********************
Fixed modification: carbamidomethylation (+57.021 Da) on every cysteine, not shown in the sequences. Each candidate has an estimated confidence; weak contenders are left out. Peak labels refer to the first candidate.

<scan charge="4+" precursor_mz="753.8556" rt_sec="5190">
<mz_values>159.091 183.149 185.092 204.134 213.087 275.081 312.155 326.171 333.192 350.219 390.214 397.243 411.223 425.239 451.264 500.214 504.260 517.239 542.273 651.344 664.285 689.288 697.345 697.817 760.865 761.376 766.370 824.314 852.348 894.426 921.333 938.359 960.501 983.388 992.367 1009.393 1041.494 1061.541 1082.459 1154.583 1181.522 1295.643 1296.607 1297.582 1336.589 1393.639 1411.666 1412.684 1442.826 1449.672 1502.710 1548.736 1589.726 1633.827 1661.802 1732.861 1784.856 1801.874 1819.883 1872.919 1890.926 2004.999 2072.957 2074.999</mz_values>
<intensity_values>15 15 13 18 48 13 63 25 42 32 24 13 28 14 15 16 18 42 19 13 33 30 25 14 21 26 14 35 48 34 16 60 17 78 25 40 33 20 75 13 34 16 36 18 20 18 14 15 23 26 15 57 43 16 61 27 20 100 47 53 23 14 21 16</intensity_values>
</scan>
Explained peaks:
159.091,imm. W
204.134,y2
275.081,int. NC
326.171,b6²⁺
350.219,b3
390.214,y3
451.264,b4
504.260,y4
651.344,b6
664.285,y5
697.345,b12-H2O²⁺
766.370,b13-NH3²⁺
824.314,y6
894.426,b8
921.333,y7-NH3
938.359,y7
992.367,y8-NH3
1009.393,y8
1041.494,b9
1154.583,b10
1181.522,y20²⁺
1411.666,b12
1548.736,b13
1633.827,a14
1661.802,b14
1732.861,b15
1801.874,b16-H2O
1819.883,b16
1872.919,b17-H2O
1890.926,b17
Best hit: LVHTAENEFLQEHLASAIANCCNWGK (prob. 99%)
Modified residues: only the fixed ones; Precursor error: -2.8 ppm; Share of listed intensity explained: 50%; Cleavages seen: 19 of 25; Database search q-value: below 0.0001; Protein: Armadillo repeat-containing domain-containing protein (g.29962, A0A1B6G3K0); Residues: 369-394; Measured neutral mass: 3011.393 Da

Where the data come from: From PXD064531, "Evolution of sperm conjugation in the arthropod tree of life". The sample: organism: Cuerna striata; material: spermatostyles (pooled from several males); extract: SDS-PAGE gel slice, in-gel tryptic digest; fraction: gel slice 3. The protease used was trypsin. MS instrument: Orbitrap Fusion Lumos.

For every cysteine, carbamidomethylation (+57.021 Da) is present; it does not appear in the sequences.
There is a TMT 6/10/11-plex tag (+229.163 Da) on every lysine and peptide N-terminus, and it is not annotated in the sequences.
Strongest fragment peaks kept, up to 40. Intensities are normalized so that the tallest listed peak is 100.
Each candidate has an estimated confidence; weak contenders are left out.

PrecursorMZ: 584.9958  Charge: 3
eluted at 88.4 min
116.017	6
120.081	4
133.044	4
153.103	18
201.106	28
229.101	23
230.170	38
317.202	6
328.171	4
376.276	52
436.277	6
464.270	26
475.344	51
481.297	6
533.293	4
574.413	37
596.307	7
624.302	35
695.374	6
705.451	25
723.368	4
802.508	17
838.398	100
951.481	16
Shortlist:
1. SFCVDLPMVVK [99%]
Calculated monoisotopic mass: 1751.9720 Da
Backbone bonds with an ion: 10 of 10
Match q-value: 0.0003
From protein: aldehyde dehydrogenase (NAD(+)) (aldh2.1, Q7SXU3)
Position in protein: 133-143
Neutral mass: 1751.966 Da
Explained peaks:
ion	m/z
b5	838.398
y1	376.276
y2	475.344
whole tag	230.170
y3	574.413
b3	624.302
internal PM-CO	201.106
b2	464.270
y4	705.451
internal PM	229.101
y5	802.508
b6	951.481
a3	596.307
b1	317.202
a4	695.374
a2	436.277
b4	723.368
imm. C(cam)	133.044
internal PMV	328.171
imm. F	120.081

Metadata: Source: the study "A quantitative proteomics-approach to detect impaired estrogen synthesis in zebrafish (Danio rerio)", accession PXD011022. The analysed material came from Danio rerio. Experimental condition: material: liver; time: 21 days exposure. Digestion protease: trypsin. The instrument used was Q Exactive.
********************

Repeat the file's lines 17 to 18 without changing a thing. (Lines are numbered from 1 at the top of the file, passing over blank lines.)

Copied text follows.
697.345,b12-H2O²⁺
766.370,b13-NH3²⁺